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An analytical framework for uncovering lock-in dynamics in complex policy systems – Applied to climate change adaptation

Governance
Methods
Climate Change
Comparative Perspective
Policy Change
Meghan Alexander
University of East Anglia
Meghan Alexander
University of East Anglia
Lisanne Groen
Open Universiteit Nederland
Nicolas Jager
Carl Von Ossietzky Universität Oldenburg
Julie King
Carl Von Ossietzky Universität Oldenburg

Abstract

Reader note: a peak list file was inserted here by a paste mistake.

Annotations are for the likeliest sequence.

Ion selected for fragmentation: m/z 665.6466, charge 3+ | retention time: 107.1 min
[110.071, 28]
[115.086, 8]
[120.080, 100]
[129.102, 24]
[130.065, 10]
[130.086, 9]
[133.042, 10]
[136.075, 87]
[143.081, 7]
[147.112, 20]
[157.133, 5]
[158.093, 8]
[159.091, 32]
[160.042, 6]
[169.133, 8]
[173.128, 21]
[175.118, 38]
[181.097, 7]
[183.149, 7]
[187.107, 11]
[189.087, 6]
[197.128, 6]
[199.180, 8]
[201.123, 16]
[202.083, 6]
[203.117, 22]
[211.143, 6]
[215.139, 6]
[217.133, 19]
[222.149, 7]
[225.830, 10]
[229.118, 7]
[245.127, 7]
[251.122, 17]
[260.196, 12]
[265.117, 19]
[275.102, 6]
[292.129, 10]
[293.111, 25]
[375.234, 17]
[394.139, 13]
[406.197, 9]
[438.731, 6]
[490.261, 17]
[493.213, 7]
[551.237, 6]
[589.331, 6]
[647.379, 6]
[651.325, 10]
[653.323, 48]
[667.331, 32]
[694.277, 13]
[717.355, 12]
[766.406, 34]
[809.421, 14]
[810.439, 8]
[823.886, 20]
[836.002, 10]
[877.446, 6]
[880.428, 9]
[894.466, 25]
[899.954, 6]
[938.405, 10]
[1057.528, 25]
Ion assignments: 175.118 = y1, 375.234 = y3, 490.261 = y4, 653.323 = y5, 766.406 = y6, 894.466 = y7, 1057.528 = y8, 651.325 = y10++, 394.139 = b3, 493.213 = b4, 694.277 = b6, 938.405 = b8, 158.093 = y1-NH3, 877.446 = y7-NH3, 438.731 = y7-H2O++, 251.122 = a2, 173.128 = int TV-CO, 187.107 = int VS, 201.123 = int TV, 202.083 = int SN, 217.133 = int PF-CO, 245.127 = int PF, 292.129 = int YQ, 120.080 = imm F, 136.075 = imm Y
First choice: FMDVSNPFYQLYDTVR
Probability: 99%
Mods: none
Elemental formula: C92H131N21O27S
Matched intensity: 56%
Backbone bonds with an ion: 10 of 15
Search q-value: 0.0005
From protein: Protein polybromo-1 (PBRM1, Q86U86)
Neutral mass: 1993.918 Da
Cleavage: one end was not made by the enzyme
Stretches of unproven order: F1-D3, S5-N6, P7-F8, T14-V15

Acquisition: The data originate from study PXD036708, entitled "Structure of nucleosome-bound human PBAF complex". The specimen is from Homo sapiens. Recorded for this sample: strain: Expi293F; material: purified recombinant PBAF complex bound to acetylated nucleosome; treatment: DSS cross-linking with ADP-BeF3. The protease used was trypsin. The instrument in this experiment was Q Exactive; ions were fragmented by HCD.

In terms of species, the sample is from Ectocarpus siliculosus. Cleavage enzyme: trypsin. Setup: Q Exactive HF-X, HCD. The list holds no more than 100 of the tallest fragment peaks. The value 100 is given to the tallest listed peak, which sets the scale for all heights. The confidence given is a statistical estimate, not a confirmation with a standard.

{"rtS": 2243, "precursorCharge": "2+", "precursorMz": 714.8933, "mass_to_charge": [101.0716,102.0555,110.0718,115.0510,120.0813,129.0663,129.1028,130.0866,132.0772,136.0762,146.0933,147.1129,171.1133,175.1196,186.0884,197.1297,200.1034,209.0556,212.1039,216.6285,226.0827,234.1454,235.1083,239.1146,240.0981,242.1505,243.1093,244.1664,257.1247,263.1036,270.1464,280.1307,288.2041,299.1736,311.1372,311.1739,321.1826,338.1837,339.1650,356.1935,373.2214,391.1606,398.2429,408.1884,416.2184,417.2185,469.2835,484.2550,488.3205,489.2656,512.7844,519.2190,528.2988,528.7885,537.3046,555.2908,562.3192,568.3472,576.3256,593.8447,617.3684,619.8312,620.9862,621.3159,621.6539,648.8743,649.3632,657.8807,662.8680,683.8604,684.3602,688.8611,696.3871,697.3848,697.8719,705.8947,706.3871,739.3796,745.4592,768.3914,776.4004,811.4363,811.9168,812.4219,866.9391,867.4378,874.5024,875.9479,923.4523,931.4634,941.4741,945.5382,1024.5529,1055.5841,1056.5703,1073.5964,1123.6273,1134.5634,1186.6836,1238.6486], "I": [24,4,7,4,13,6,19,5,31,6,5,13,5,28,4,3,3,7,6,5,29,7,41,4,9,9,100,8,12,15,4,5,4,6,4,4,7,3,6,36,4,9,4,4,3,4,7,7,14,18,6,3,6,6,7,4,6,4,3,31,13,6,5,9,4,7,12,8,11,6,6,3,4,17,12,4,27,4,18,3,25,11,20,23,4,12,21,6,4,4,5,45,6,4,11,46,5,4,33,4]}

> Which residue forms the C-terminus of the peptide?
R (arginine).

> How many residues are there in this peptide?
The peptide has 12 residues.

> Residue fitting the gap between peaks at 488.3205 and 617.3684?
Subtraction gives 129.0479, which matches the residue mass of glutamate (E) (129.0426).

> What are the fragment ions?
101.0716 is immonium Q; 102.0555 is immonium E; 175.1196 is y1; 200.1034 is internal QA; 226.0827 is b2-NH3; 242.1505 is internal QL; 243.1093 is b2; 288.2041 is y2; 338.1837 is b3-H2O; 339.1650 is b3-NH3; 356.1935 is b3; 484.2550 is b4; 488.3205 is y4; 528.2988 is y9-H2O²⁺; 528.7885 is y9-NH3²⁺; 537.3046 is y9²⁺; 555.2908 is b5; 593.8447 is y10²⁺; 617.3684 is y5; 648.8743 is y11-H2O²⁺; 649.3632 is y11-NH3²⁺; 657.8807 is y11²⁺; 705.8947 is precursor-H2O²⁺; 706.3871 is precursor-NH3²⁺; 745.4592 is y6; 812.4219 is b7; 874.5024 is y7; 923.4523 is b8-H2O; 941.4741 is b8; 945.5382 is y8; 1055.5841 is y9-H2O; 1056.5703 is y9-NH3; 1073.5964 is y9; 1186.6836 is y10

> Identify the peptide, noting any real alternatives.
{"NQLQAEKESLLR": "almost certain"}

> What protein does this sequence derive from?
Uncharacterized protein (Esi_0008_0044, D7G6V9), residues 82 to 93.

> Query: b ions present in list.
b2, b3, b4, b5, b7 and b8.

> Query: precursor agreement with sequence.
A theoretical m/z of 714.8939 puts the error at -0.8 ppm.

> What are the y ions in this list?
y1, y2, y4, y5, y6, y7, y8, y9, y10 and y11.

Climate change has been widely described as a ‘wicked problem’ for public policy, characterised by complexity (multi-scale dynamics, problem interconnectivity) and considerable uncertainty, which is seen as ill-suited to current governance regimes and has led to widespread calls for transformative change. However, policy systems themselves are notably complex and subject to multi-scale dynamics, feedback processes and path dependencies that can reinforce certain trajectories and make leveraging change problematic. In particular, political scientists have become increasingly interested in the notion of ‘policy lock-ins’ – a specific type of stabilising dynamic that preserves incumbent regimes and creates resistance to change. The concept of lock-ins is gaining prominence, particularly within the field of climate mitigation (and the study of ‘carbon lock-ins’) and more recently within climate adaptation, as scholars seek to uncover deeper, systemic stabilising dynamics through which policy inertia is constructed and sustained, and transformative change impeded. However, there remains a lack of conceptual clarity, with scholars referring to lock-ins in terms of processes and/or outcomes, while failing to clarify the relationship between mechanisms, feedback processes and dynamics, and at times referring to these terms interchangeably. Absent from the literature is a holistic, systematic framework for i) identifying and characterising where lock-in dynamics exist within/between policy (sub-)systems, ii) how these interact with contextual conditions and ‘trigger’ mechanisms, and iii) qualifying their intensity and influence upon policy (sub-)systems. Addressing this gap, this paper establishes an analytical framework for systematically uncovering policy lock-in dynamics. While the foundations of the framework are grounded in the literature (bringing together complexity theory, evolutionary economics, science and technology studies etc.), it was developed iteratively and refined through empirical research and analytical reflection performed as part of the Adapt Lock-in project (https://adaptlockin.eu/). The project examines the policy lock-in dynamics restricting climate change adaptation in three selected countries in the North Sea Region, including the UK (England), the Netherlands and Germany, and three sectors therein, namely water, nature conservation and health. The framework outlines a step-based approach to guide inductive inquiry and identifies the key features of mechanisms and feedback cycles that structure and drive different types of lock-in dynamics. Several lock-in archetypes are presented and demonstrated through empirical examples drawing from the Adapt Lock-in project, with consideration given to the various intensities with which these dynamics are created and sustained. Although rooted in climate adaptation, there is considerable transferable potential to the study of policy lock-ins in other policy domains, and practical value for informing ‘un-locking’ strategies and policy interventions to dissolve lock-in dynamics and leverage change.